Reviewed on: SoundStage! Solo, June 2021

I measured the EarFun Free 2 earphones using laboratory-grade equipment: a GRAS Model 43AG ear/cheek simulator with the RA0402 high-resolution ear simulator with KB5000/KB5001 simulated pinnae, and a Audiomatica Clio 12 QC audio analyzer. For isolation measurements, I used a laptop computer running TrueRTA software with an M-Audio MobilePre USB audio interface. An Mpow BH259A Bluetooth transmitter was used to send signals from the Clio 12 QC to the earphones. These are “flat” measurements; no diffuse-field or free-field compensation curve was employed. Note that my usual impedance and sensitivity measurements are irrelevant for wireless headphones, and impossible to do without disassembling them, and are thus not included here. If you’d like to learn more about what our measurements mean, click here.

Frequency response

The above chart shows the Free 2s’ frequency response measured with the RA0402 ear simulator. I did these measurements after I submitted the review text, and was delighted to see that they exactly match my subjective impressions. That peak at 3kHz is pretty much “by the book,” but otherwise, this is a classic “smiley” response, with a big boost in the bass, balanced out with a broad peak between 7 and 11kHz.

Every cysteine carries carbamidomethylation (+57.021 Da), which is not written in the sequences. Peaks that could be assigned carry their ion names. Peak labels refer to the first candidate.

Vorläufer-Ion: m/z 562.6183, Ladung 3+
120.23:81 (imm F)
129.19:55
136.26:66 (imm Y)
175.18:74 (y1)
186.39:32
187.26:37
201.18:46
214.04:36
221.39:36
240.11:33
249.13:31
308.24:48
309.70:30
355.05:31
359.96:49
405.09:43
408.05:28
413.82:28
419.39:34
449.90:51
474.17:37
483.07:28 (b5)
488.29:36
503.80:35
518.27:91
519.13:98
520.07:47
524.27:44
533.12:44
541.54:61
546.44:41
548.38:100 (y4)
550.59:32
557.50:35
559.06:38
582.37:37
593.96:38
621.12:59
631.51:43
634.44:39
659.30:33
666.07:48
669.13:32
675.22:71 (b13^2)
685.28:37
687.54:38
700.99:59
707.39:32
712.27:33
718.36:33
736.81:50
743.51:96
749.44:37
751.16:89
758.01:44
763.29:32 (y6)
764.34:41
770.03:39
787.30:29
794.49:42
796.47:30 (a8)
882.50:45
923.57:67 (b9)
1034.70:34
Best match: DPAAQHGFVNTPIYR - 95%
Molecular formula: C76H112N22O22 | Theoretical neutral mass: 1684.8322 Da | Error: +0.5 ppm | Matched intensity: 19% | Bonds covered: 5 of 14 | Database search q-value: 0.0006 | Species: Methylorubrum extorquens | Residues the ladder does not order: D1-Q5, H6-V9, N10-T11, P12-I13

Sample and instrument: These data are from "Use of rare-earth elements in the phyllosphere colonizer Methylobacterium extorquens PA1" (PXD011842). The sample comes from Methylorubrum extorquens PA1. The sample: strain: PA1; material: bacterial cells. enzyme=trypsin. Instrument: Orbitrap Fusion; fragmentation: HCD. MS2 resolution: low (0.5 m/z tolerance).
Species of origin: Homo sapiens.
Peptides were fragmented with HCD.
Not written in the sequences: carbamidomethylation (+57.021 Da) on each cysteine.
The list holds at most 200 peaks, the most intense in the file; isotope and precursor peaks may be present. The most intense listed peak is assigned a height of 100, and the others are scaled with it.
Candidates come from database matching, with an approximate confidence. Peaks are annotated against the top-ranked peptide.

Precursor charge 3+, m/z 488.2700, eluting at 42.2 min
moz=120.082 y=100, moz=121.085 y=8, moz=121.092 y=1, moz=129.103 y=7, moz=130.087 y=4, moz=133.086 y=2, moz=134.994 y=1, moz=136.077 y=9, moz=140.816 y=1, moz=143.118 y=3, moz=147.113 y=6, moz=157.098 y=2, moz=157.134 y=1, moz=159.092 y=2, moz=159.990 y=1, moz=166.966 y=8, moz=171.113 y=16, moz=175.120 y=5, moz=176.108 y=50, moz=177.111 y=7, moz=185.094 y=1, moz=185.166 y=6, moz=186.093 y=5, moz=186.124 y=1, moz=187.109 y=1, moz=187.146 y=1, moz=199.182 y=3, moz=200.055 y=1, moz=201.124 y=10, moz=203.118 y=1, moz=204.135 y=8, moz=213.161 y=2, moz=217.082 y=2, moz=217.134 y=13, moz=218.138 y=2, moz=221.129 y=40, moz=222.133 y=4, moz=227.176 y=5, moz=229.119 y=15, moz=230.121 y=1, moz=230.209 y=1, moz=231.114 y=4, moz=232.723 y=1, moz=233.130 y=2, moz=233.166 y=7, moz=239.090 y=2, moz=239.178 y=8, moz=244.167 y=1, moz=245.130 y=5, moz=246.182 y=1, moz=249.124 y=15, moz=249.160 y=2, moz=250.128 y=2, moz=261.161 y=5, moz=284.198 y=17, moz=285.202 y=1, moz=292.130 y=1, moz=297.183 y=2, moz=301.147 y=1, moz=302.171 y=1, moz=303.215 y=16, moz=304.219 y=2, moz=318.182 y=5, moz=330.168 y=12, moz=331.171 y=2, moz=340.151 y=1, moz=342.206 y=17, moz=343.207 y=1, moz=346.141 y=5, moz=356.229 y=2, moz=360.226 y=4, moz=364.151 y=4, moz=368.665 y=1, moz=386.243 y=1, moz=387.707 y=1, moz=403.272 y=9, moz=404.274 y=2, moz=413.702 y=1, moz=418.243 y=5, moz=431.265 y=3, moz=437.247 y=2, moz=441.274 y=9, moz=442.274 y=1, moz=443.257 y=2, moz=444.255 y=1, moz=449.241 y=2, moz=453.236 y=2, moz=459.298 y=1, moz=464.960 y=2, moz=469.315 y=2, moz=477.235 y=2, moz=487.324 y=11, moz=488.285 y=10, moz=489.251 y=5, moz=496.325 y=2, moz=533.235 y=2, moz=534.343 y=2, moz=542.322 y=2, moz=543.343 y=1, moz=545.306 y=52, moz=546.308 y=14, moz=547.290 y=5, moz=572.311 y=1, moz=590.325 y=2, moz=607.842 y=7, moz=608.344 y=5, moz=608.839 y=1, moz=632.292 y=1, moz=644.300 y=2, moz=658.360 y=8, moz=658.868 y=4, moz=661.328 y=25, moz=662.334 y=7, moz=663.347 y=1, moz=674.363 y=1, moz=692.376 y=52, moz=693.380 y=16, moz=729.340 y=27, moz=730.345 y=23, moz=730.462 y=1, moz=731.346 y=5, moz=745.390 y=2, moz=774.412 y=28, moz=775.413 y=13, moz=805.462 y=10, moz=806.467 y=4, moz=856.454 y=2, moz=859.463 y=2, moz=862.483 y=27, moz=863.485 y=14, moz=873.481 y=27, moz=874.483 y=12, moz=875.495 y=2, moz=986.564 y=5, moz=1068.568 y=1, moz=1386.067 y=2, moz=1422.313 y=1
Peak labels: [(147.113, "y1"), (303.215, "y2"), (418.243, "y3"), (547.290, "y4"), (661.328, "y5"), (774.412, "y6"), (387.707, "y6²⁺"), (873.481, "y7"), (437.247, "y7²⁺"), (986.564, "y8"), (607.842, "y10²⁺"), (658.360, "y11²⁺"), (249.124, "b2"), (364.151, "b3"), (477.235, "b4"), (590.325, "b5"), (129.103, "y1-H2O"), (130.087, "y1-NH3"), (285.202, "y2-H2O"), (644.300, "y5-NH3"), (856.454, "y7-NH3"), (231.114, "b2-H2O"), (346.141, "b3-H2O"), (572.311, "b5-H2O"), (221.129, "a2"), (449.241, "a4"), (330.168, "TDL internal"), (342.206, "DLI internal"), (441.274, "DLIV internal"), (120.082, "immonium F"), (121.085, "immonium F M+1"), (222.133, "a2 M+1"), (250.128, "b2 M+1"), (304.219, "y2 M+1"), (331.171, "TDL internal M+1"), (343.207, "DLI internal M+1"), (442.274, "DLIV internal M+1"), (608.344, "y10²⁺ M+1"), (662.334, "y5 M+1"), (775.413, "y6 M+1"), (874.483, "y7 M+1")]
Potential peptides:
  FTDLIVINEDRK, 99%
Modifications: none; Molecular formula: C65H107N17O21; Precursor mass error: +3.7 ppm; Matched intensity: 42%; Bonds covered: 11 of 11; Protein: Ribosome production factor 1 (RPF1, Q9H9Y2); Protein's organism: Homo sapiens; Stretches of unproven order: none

Frequency response

This chart shows the Free 2s’ right-channel response compared with other true wireless earphones: the original Frees, the Grado GT220s, and the KEF Mu3s (which are the true wireless earphones I’ve found come closest to Harman curve). This chart makes it clear how boosted the Free 2 earphones are in the bass and the mid-treble.


The Free 2s’ spectral-decay (waterfall) response shows some hashy, super-high-Q resonances between about 7 and 11kHz, which corresponds with the big mid-treble peak in the frequency response. I’m not sure if this is an actual acoustical artifact or a Bluetooth-related artifact, but I see something similar around 2kHz when I measure spectral decay of planar-magnetic over-ear headphones. If it’s audible, my guess is that it creates a sense of “air” rather than the perception of a sonic coloration.


The Free 2s’ distortion is negligible even at the extremely loud level of 100dBA (measured with pink noise).


This chart shows the Free 2s’ isolation in its various modes compared with the original Frees, the Grado GT220s, and the Bose QC earbuds, which have active noise canceling. The Free 2s’ isolation is about in the same ballpark as similar designs.


Latency with the Free 2s connected to the Mpow BH259A Bluetooth transmitter is typically about 217ms. As the BH259A and the Free 2s both have aptX, I assume this is from an aptX connection, but the measurement with SBC should be similar. It’s enough latency to create mild lip-sync problems when watching YouTube videos or playing video games, but that will also depend on the latency of the display you’re using.

Bottom line: The EarFun Free 2 earphones definitely have a smiley response curve, but it’s well-balanced between the bass and treble, and the other measurements look fine.

. . . Brent Butterworth